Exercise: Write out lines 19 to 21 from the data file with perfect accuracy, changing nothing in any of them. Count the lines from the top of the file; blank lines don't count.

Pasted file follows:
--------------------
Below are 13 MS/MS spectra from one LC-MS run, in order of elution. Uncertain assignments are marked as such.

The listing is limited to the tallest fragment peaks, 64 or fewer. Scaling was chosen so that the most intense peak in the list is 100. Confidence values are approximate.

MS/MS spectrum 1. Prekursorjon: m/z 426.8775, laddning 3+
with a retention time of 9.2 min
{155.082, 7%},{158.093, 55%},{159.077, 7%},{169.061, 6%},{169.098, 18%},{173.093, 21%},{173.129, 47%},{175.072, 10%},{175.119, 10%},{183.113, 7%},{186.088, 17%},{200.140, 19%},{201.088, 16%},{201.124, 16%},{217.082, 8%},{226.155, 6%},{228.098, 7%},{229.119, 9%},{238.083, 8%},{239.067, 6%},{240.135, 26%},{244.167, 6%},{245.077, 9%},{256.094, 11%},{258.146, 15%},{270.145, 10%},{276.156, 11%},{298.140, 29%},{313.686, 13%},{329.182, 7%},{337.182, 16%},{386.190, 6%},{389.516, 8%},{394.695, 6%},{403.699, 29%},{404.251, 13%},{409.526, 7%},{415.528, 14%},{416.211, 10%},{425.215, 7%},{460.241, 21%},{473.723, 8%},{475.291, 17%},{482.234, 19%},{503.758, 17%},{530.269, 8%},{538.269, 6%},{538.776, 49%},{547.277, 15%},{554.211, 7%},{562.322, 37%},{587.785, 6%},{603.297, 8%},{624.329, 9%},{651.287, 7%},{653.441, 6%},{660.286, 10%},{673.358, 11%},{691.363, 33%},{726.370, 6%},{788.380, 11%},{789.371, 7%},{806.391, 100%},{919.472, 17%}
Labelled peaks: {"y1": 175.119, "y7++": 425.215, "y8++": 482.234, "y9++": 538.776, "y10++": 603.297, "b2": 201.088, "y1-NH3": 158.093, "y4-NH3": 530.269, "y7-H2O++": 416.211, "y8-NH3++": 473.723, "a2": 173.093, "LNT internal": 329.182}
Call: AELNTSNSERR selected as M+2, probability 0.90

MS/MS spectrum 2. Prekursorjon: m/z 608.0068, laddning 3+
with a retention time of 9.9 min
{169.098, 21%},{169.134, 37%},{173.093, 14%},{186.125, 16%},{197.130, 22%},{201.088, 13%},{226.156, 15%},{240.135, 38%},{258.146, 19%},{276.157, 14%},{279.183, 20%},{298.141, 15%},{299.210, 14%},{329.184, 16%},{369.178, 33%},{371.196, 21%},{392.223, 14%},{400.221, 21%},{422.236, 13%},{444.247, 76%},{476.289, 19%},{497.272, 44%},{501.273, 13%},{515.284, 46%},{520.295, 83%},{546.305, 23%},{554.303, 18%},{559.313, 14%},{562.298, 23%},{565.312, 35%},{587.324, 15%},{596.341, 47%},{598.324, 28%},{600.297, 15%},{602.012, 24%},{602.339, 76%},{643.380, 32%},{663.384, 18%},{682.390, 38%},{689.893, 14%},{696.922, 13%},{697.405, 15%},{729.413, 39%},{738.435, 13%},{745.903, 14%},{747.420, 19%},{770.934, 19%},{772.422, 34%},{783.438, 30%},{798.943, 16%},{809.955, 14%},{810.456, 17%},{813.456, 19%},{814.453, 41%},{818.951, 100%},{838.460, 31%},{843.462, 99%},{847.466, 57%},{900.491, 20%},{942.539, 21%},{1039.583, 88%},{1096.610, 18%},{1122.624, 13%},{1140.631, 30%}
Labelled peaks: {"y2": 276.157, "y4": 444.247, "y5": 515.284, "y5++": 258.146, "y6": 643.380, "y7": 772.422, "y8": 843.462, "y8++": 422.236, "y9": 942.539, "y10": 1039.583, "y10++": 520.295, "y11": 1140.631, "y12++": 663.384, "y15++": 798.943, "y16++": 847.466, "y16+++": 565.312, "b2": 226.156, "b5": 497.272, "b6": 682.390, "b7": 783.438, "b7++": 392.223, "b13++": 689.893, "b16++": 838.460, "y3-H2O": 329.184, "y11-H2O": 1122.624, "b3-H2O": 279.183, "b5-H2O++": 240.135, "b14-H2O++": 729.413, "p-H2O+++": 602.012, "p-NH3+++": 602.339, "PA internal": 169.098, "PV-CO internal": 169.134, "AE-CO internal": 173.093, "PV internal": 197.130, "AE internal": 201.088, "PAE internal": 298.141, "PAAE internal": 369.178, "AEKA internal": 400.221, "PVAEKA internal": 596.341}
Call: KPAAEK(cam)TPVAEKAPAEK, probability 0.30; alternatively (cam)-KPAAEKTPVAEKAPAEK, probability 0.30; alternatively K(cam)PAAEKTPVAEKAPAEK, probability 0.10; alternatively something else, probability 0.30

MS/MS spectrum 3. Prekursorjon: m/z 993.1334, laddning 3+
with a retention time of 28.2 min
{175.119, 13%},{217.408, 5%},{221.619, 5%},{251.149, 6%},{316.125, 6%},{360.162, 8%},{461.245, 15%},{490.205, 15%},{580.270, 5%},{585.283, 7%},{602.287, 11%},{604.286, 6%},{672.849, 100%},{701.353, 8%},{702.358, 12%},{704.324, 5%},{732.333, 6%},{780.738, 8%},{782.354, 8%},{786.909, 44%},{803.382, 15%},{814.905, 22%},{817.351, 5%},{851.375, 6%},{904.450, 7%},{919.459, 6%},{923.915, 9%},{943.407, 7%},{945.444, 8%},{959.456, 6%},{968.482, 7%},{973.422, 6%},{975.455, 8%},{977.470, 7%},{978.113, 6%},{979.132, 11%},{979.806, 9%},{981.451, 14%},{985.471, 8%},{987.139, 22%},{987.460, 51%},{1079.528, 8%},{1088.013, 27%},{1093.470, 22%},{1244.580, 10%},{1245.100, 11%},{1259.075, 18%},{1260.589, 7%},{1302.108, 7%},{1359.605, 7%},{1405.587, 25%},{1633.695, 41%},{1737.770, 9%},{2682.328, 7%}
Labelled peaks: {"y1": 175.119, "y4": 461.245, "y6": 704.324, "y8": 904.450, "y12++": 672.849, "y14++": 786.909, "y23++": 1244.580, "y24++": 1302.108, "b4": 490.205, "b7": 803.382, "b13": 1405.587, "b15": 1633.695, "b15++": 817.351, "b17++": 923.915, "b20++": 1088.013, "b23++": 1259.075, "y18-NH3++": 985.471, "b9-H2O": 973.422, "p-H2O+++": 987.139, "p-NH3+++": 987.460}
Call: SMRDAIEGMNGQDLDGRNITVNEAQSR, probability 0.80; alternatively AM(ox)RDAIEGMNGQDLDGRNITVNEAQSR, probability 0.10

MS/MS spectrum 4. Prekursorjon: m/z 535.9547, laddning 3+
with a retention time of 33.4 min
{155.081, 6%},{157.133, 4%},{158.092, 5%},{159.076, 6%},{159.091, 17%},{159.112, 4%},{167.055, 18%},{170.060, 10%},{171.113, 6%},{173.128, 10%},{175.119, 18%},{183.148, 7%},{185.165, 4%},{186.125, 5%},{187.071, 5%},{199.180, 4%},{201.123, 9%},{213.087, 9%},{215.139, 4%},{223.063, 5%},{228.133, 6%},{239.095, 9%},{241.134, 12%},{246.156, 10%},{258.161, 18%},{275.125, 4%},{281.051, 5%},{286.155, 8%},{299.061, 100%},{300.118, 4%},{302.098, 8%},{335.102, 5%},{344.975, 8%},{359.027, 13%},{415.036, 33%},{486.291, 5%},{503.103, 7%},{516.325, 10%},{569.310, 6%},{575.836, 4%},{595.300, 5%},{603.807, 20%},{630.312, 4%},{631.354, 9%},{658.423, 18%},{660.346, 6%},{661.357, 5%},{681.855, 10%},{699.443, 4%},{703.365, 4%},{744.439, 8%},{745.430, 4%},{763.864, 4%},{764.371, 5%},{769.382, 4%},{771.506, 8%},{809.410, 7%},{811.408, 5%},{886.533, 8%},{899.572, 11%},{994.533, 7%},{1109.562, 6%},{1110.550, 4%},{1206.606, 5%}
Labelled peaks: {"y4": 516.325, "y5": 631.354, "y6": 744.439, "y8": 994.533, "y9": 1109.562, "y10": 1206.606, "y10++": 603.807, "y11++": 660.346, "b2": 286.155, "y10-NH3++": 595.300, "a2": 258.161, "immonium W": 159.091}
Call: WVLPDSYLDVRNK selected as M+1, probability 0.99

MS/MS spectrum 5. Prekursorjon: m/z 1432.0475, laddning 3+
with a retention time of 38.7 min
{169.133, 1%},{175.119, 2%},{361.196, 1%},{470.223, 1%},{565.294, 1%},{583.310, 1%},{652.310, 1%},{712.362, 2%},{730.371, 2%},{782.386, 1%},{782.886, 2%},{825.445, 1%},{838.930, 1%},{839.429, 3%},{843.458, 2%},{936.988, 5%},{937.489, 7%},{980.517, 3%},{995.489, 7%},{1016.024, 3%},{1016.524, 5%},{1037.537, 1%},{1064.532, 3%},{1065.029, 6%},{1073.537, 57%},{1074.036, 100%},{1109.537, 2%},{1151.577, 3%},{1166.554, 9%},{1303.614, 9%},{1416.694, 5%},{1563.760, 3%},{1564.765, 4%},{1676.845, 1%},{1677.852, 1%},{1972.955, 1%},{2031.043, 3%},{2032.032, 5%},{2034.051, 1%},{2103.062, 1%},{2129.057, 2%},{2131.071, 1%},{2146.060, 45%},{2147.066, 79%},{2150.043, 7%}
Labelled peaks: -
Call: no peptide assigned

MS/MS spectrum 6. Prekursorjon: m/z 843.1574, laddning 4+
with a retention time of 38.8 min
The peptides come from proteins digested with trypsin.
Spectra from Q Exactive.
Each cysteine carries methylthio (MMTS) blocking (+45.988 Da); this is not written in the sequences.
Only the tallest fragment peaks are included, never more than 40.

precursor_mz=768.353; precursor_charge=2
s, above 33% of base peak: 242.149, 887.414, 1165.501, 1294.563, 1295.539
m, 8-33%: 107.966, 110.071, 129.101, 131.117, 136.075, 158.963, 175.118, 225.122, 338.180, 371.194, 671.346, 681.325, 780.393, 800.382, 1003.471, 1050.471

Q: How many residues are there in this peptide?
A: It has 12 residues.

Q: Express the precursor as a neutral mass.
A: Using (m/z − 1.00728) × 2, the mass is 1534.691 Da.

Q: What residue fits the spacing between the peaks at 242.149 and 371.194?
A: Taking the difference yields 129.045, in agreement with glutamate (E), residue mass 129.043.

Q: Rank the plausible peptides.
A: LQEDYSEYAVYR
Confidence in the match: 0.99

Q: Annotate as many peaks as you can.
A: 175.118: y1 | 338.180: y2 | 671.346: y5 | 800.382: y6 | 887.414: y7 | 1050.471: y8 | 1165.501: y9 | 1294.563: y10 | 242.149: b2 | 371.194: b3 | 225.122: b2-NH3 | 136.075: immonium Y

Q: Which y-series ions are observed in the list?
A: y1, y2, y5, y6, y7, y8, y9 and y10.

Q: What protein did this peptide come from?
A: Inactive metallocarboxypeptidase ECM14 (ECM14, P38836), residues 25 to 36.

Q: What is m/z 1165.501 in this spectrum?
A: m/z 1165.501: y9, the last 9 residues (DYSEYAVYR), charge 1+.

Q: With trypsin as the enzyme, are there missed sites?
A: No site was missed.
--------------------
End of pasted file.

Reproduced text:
with a retention time of 33.4 min
{155.081, 6%},{157.133, 4%},{158.092, 5%},{159.076, 6%},{159.091, 17%},{159.112, 4%},{167.055, 18%},{170.060, 10%},{171.113, 6%},{173.128, 10%},{175.119, 18%},{183.148, 7%},{185.165, 4%},{186.125, 5%},{187.071, 5%},{199.180, 4%},{201.123, 9%},{213.087, 9%},{215.139, 4%},{223.063, 5%},{228.133, 6%},{239.095, 9%},{241.134, 12%},{246.156, 10%},{258.161, 18%},{275.125, 4%},{281.051, 5%},{286.155, 8%},{299.061, 100%},{300.118, 4%},{302.098, 8%},{335.102, 5%},{344.975, 8%},{359.027, 13%},{415.036, 33%},{486.291, 5%},{503.103, 7%},{516.325, 10%},{569.310, 6%},{575.836, 4%},{595.300, 5%},{603.807, 20%},{630.312, 4%},{631.354, 9%},{658.423, 18%},{660.346, 6%},{661.357, 5%},{681.855, 10%},{699.443, 4%},{703.365, 4%},{744.439, 8%},{745.430, 4%},{763.864, 4%},{764.371, 5%},{769.382, 4%},{771.506, 8%},{809.410, 7%},{811.408, 5%},{886.533, 8%},{899.572, 11%},{994.533, 7%},{1109.562, 6%},{1110.550, 4%},{1206.606, 5%}
Labelled peaks: {"y4": 516.325, "y5": 631.354, "y6": 744.439, "y8": 994.533, "y9": 1109.562, "y10": 1206.606, "y10++": 603.807, "y11++": 660.346, "b2": 286.155, "y10-NH3++": 595.300, "a2": 258.161, "immonium W": 159.091}